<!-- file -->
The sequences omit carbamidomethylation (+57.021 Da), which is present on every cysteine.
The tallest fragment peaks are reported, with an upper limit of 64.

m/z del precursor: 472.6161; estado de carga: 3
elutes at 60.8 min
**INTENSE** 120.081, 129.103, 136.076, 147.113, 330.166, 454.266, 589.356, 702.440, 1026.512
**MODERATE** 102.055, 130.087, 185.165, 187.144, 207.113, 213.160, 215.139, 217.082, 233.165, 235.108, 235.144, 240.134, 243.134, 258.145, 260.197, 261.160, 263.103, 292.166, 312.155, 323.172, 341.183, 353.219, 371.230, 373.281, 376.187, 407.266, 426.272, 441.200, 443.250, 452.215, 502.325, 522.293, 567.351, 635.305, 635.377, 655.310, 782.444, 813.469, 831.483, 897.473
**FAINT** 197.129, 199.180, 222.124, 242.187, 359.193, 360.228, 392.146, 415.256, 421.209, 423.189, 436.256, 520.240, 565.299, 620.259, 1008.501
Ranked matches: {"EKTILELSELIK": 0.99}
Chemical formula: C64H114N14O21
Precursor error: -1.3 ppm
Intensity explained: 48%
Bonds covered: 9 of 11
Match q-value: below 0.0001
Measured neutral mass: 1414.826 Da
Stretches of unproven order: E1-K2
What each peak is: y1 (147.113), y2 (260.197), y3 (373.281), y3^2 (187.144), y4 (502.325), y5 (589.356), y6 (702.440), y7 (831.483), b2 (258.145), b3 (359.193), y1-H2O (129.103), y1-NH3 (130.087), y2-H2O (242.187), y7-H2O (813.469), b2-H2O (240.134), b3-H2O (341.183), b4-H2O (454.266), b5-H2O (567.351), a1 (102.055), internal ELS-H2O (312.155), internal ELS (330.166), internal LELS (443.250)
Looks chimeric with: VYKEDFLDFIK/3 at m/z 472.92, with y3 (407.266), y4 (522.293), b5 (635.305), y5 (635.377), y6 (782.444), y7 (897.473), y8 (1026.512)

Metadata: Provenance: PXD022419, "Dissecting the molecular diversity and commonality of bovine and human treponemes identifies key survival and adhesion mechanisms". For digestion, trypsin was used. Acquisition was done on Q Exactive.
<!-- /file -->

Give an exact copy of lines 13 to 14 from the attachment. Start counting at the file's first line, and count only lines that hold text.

Match q-value: below 0.0001
Measured neutral mass: 1414.826 Da